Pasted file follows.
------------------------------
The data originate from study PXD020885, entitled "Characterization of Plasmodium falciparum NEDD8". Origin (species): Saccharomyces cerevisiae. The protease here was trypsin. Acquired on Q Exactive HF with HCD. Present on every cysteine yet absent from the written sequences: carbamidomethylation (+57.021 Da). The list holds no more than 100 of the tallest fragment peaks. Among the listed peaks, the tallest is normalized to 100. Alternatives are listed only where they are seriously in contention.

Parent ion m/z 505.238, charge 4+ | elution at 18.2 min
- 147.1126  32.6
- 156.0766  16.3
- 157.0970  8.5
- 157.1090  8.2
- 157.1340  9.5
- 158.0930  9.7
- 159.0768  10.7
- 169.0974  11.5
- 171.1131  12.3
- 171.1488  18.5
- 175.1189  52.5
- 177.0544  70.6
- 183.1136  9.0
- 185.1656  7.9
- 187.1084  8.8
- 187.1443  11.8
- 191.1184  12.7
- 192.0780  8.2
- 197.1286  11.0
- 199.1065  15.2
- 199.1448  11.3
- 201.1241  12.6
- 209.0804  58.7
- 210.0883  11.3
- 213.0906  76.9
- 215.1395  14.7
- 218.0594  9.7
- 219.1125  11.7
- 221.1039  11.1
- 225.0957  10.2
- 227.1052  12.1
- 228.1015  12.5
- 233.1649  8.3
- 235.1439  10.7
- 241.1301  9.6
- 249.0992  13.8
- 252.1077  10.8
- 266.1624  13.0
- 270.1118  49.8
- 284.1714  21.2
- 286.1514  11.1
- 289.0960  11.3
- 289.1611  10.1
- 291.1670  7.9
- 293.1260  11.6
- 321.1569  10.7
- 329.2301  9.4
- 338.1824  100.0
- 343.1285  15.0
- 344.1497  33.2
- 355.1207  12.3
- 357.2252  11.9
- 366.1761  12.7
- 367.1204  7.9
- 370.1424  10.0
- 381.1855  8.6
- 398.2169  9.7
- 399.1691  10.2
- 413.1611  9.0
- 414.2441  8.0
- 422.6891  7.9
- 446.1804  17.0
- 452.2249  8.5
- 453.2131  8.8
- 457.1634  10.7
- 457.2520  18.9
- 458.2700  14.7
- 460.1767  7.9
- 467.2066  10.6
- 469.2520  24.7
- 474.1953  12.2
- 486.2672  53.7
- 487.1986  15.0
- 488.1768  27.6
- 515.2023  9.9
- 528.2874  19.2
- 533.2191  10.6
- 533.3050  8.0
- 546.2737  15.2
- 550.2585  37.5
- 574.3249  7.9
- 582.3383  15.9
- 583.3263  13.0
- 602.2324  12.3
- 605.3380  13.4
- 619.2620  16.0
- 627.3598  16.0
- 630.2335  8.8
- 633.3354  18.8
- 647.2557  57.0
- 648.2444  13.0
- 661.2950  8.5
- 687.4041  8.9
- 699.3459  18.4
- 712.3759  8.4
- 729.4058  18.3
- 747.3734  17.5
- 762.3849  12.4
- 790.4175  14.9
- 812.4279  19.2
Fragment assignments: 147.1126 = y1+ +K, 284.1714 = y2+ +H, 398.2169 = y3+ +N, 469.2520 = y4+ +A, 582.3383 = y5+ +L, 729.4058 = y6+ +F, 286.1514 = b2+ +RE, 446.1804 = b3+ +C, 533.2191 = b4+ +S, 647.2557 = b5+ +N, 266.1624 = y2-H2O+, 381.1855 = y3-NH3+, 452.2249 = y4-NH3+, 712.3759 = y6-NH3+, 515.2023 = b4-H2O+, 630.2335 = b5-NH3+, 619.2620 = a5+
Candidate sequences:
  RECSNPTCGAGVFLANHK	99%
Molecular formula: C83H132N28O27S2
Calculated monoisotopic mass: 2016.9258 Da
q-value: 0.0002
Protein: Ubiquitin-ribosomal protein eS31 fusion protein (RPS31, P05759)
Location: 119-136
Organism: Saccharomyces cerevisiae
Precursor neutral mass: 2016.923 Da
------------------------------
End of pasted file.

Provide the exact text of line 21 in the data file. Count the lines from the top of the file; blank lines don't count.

- 197.1286  11.0